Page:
PORT CHESTER, N.Y. -- Port Chester has increased its permit-amnesty program in an effort to provide incentives for people to bring their homes up to code.
The amnesty program was initially established in 2012 to provide relief to homeowners who unknowingly bought homes that had code violations. The law allowed residents to apply for multiple permits under one umbrella permit, waived fees for building permits and waived fines for violations.
The program has been modified in an effort to give more relief to one- and two-family homes. The changes allow families under certain conditions to self-certify their properties, thus bypassing the Zoning Board and saving money on construction drawings. Some residencies would also be allowed "Lawful non-conforming" status if they were issued a building permit before 1955 or between 1975 and 2010.
The amnesty program was created during a three-year crackdown on building violations in the village. Many buildings contain many violations or lack proper permits and paperwork such as certificates of occupancy. Over the past few months the village has held public hearings on the proposed changes to the program, which has drawn criticism from residents. Some believe that the program rewards those with permit violations, while still forcing code-abiding homeowners to strictly follow the rules to appease the Building Department.
Residents of the Landmark condominium building were very critical of the department, saying that the building's lack of a certificate of occupancy prevented homeowners from selling or refinancing their mortgages. That building received a certificate on Aug. 15.
Village Manger Chris Steers said that the program is misunderstood.
"It has helped hundreds of people, it will continue to help hundreds more," he said. He points to examples such as one building whose owners would have had to pay $21,000 to come into compliance, but with amnesty were able to pay $12,000.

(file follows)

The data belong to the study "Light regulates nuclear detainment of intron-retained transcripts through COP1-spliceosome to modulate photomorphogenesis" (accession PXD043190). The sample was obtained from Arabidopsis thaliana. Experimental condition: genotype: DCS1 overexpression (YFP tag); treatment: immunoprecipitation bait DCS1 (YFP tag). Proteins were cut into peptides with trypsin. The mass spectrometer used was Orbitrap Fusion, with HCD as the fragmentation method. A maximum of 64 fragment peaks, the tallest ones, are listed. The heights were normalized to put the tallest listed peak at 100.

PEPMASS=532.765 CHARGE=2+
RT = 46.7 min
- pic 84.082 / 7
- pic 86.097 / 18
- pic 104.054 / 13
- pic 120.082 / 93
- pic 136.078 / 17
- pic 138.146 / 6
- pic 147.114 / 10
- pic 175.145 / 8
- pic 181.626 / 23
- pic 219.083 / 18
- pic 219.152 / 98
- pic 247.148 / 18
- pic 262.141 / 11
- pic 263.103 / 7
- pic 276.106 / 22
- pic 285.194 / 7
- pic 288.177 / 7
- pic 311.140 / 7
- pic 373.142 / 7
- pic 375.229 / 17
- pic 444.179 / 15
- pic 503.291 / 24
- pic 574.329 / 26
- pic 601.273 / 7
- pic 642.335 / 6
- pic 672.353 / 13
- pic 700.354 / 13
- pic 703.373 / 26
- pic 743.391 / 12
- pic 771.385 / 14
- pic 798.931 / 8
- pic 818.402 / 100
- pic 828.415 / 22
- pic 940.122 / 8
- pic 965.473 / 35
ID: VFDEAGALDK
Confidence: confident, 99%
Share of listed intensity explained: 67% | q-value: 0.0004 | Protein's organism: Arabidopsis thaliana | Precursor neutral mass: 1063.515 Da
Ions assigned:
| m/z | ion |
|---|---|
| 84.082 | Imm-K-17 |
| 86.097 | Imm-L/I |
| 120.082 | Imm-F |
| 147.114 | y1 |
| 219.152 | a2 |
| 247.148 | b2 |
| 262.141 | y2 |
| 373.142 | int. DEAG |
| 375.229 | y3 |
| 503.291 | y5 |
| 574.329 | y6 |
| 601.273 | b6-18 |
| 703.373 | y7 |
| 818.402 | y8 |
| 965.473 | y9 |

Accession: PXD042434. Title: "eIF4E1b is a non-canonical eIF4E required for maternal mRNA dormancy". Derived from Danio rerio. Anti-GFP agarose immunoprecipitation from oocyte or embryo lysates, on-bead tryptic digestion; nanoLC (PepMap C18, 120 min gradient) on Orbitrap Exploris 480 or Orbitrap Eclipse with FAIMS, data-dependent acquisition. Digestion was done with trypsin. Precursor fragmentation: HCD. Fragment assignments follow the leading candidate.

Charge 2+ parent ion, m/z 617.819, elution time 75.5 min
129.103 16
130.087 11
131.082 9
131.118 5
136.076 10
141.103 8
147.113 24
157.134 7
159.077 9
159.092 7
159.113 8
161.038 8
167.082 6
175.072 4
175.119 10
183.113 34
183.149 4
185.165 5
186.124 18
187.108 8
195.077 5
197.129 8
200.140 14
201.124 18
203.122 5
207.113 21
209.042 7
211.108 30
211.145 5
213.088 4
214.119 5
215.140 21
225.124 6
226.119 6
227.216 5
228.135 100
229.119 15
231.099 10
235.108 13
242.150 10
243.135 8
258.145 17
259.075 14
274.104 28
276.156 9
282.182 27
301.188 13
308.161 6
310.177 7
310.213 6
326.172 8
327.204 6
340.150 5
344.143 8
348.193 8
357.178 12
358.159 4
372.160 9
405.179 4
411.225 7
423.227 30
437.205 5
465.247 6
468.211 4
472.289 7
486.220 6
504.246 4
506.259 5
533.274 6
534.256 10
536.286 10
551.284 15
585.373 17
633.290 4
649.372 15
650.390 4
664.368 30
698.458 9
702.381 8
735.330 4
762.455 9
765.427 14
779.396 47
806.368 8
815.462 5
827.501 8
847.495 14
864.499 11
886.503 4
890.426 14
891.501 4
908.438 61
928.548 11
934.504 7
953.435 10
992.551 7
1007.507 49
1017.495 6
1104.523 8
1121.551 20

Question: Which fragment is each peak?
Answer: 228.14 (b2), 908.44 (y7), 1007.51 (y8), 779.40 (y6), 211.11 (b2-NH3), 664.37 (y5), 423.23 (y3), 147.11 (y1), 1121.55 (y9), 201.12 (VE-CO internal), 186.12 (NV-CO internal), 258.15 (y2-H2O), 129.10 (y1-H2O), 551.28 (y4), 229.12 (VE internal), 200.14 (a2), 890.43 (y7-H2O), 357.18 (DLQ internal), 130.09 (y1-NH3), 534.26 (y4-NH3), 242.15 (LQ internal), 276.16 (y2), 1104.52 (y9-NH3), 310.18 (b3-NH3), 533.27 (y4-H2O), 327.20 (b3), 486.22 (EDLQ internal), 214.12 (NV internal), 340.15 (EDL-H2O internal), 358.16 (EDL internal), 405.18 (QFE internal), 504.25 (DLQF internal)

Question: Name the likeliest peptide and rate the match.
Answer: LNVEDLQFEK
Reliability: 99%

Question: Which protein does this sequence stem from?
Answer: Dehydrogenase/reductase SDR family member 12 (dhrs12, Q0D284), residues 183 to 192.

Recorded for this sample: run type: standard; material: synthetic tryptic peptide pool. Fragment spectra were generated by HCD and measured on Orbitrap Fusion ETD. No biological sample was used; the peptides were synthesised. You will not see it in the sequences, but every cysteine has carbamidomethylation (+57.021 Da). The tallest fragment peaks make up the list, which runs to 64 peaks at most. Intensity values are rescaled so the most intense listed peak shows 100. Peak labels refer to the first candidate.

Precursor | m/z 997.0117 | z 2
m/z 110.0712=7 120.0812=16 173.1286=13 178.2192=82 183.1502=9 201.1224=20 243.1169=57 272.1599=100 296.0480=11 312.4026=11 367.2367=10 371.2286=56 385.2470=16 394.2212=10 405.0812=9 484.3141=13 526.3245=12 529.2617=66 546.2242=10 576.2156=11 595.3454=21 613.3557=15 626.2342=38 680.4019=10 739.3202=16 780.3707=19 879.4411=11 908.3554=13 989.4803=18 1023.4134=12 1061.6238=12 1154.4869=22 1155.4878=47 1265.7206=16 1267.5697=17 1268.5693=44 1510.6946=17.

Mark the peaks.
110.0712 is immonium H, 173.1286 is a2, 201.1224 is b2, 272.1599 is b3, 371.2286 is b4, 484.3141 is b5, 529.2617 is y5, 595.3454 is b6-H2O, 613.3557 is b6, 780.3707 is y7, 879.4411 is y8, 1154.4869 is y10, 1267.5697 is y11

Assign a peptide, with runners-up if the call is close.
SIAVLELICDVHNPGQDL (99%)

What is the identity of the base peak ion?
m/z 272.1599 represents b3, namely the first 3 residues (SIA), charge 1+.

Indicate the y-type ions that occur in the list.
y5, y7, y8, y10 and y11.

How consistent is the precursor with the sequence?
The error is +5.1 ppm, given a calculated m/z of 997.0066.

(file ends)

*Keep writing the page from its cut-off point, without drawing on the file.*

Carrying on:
With the new changes, costs and time will further be reduced for families, Steers said. A one-family house that was converted to a two-family house without proper permits would have had to pay $5,000 to come into compliance. Now, the homeowners will have to pay about $1,400. About 230 homeowners will now be exempt from having to go to the Zoning Board for certification of existing construction.
Mayor Neil Pagano supports the changes, and said that if further changes need to be made, the village can go back and fix it.
"I look at amnesty the same way I do at zoning and the comprehensive plan. We can tweak it," Pagano said. "The only way we know what the ramifications are is once its in place and we see how it is in action."
The original amnesty program was supposed to expire in December 2012, but has been extended until Oct. 31, 2013. Once a homeowner is granted amnesty, they have 18 months to bring their home into compliance.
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